The deal isn’t quite done just yet, but it’s close enough that we can shout it out loud — there’s a KISS biopic in the works at Netflix, which is fast-tracking the project in the hopes it will become the next Bohemian Rhapsody.
Norwegian filmmaker Joachim Rønning (Pirates of the Caribbean: Dead Men Tell No Tales) will direct from a script by Ole Sanders, based on an earlier draft by W. Blake Herron. KISS bandmates Gene Simmons and Paul Stanley will produce the movie, which takes its title, Shout It Out Loud, from the group’s hit song off their 1976 album Destroyer.
Deadline broke the news, reporting that the movie will go all the way back to Queens, New York, where Simmons and Stanley were a couple of misfit kids who formed an unlikely friendship before starting their own band with guitarist Ace Frehley and drummer Peter Criss. KISS tried to set themselves apart from the ‘hair’ bands of the day by wearing kabuki makeup and spiked clothing, but it was their wild live shows full of pyrotechnics that drew millions of fans to sold-out stadiums around the world.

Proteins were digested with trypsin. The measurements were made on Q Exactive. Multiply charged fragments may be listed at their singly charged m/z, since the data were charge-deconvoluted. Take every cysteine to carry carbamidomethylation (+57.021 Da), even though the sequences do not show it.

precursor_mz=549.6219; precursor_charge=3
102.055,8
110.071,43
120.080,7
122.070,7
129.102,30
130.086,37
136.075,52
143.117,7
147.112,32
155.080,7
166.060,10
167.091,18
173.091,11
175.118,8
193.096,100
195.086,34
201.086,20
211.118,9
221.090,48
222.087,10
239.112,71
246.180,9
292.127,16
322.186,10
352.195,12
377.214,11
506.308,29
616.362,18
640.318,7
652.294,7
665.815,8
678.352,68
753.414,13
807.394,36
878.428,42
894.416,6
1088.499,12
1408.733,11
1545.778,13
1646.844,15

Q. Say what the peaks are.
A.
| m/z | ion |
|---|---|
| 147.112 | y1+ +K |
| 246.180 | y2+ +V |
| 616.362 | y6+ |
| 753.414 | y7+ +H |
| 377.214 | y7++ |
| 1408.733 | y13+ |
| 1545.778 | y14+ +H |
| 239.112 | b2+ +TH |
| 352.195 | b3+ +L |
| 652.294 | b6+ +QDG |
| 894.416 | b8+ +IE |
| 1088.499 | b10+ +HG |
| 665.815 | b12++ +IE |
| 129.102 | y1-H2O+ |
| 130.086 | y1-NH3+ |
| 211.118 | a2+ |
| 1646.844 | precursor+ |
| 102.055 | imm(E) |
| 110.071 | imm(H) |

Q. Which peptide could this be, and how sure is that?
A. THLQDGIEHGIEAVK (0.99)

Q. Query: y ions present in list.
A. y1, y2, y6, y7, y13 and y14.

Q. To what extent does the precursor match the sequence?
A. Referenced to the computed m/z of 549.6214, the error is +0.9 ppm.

In addition to Simmons, Stanley and Rønning, Shout It Out Loud will be produced by Mark Canton of Atmosphere Entertainment, Leigh Ann Burton of Opus 7 and Courtney Solomon as well as David Blackman and Jody Gerson of Universal Music Group and KISS’ longtime manager Doc McGhee of McGee Entertainment. Atmosphere’s Dorothy Canton will executive produce alongside David Hopwood.
Given the fact that KISS has sold more than 100 million records worldwide, there was a bidding war for the band’s biopic, and Netflix tends to come out on top in such matters. KISS was voted into the Rock and Roll Hall of Fame in 2014, and the glitter-rock band is preparing to resume its “End of the Road Tour,” which was paused due to the pandemic. If the band’s members are, in fact, putting away their makeup brushes and retiring more than 50 years after Simmons and Stanley first met, the Netflix biopic should provide a fitting send-off.
Though I didn’t see Rønning‘s two Disney sequels — he also directed Maleficent: Mistress of Evil — I really liked the 2012 drama Kon-Tiki that he co-directed with Espen Sandberg, and while he’s something of a surprising choice for this project, he may very well be the right KISS fan for the job. If not, there’s always Adam Rifkin, whose 1999 comedy Detroit Rock City is a wildly underappreciated homage to all things KISS.